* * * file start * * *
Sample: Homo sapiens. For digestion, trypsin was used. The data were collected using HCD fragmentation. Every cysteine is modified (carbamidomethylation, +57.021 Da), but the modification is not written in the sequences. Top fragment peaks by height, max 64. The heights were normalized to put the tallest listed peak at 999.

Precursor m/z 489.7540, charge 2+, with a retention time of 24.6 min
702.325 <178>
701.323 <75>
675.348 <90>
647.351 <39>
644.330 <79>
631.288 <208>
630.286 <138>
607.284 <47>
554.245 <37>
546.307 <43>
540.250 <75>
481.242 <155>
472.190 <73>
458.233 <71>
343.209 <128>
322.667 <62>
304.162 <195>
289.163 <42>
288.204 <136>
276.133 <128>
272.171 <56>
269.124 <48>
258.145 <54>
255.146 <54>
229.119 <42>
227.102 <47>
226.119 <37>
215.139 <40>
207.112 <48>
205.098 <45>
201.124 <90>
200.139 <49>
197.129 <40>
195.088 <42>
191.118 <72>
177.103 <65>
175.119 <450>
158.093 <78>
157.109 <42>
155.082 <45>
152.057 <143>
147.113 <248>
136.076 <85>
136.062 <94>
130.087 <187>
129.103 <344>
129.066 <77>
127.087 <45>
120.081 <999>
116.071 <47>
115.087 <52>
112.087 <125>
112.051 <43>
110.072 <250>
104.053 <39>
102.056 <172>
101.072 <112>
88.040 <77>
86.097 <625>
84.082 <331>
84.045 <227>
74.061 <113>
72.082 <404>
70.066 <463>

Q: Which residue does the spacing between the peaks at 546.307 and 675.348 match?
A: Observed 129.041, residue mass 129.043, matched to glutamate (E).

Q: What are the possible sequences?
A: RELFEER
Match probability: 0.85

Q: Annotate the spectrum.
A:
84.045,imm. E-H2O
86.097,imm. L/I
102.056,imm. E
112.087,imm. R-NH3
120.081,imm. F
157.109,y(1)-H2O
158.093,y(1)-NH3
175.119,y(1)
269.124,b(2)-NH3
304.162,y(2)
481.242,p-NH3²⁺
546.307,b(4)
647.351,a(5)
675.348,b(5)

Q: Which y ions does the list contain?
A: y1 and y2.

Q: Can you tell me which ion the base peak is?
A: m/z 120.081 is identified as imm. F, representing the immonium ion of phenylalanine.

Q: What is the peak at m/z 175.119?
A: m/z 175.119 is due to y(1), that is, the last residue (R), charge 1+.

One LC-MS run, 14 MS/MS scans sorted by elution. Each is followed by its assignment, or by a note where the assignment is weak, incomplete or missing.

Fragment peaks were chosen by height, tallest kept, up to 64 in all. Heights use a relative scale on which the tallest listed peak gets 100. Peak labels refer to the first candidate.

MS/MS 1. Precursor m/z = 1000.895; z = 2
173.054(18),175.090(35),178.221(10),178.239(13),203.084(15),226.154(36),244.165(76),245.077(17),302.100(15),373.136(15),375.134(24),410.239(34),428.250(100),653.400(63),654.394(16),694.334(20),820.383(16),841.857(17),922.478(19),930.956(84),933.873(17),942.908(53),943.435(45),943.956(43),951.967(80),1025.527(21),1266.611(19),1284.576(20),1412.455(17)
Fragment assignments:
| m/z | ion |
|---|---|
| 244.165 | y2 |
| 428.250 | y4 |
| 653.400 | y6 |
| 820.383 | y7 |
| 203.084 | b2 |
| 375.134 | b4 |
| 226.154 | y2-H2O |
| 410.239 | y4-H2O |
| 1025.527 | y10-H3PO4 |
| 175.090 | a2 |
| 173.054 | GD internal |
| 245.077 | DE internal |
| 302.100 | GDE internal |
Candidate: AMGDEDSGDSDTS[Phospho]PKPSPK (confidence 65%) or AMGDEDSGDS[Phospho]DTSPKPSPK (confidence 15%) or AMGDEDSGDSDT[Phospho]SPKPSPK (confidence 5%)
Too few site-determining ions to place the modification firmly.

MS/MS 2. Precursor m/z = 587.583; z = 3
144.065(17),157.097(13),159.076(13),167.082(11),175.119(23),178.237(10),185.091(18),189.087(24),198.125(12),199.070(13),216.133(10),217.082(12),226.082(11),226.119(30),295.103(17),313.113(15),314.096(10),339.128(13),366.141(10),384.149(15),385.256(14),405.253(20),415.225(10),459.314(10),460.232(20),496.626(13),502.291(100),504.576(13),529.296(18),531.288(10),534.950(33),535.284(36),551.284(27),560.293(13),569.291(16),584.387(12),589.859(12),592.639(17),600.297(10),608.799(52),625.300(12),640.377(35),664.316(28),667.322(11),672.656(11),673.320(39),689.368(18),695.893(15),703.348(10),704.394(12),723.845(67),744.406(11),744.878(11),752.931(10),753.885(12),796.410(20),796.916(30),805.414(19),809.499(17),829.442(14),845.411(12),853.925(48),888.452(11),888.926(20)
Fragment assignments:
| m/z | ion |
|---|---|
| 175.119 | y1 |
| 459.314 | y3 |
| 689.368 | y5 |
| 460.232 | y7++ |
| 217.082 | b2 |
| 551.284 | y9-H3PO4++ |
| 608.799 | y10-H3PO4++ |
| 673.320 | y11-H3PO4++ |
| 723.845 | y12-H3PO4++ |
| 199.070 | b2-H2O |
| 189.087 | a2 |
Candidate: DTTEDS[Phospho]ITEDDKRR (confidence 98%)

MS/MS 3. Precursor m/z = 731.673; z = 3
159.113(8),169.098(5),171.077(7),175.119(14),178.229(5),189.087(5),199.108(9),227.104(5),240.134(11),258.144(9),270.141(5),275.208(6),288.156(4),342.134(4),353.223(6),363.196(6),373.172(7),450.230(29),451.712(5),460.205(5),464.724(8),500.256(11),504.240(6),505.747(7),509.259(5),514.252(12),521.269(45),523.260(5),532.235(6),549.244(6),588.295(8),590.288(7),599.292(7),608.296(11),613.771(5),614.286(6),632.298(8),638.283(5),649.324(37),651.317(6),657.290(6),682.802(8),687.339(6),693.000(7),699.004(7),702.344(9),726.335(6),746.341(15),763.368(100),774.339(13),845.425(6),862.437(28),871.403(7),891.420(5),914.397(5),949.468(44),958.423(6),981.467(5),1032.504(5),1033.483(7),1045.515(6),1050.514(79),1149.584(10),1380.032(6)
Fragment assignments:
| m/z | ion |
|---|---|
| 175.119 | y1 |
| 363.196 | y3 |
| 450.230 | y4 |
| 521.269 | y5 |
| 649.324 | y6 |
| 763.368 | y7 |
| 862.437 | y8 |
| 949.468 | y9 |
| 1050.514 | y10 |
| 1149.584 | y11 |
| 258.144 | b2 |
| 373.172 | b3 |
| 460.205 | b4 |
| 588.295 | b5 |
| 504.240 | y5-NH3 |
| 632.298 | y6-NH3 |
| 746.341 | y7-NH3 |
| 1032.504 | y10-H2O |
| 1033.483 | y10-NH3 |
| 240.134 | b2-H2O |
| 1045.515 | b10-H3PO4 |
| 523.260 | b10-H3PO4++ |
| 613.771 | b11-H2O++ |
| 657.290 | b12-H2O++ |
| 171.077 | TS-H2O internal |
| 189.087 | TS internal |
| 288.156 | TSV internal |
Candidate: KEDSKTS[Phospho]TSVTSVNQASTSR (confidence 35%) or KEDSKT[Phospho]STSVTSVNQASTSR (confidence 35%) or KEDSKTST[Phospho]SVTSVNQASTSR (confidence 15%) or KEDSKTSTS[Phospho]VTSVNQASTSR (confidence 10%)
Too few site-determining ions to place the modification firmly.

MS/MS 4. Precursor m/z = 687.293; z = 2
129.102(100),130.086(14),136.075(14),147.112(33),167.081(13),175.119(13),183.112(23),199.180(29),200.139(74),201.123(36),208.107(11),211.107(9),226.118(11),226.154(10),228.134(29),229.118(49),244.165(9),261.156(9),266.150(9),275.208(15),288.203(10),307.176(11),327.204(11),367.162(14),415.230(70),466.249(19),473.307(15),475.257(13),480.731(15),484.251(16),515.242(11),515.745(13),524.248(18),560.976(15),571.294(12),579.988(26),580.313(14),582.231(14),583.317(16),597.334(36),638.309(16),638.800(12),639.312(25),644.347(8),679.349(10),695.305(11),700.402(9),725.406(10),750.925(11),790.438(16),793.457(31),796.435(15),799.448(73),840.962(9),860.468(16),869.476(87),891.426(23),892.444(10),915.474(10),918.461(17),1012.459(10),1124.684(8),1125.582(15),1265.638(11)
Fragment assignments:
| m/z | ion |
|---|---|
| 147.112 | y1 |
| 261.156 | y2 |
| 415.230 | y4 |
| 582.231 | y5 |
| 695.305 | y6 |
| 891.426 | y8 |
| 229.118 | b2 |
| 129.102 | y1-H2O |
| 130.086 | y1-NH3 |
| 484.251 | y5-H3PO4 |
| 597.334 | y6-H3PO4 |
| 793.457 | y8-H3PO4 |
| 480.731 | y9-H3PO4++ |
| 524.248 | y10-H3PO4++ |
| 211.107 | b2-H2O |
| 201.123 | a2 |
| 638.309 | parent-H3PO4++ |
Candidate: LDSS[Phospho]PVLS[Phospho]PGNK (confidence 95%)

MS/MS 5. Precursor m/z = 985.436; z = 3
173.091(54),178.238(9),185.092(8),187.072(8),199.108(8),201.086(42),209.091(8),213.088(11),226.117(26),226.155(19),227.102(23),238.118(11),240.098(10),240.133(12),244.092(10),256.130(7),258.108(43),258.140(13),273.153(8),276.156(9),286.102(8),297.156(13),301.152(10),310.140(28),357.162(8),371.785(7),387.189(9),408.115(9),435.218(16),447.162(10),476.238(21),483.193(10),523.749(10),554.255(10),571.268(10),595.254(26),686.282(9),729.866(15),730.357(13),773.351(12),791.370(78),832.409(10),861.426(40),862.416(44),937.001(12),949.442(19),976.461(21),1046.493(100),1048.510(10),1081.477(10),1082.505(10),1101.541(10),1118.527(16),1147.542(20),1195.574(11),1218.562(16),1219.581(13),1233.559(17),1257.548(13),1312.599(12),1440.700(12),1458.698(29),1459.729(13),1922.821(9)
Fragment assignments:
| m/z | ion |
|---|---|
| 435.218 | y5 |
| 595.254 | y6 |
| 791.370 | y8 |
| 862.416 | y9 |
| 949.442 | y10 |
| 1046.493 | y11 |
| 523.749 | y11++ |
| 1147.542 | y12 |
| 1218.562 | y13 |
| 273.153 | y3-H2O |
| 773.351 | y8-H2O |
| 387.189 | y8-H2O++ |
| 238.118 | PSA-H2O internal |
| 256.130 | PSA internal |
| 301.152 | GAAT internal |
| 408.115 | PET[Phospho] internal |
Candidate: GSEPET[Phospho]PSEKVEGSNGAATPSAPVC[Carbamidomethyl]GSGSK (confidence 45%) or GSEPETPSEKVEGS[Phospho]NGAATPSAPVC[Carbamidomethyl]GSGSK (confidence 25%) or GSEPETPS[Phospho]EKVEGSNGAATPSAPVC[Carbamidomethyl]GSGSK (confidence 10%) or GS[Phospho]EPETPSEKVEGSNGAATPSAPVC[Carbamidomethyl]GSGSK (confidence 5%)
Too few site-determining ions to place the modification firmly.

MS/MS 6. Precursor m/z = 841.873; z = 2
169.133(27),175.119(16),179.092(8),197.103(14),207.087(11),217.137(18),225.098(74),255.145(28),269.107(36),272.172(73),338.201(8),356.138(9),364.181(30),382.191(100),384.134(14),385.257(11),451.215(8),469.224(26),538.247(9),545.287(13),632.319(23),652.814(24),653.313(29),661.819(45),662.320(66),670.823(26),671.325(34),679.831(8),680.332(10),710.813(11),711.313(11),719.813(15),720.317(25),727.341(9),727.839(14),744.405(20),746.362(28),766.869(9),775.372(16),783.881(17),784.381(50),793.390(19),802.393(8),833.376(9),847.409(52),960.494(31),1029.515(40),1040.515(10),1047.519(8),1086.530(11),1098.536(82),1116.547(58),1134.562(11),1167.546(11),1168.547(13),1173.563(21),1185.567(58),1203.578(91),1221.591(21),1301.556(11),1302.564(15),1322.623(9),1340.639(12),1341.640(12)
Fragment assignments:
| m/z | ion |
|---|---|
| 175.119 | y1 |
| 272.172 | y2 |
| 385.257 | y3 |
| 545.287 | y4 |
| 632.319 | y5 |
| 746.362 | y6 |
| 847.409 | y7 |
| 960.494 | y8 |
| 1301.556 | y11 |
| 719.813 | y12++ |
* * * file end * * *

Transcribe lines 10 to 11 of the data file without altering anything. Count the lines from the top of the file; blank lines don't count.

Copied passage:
607.284 <47>
554.245 <37>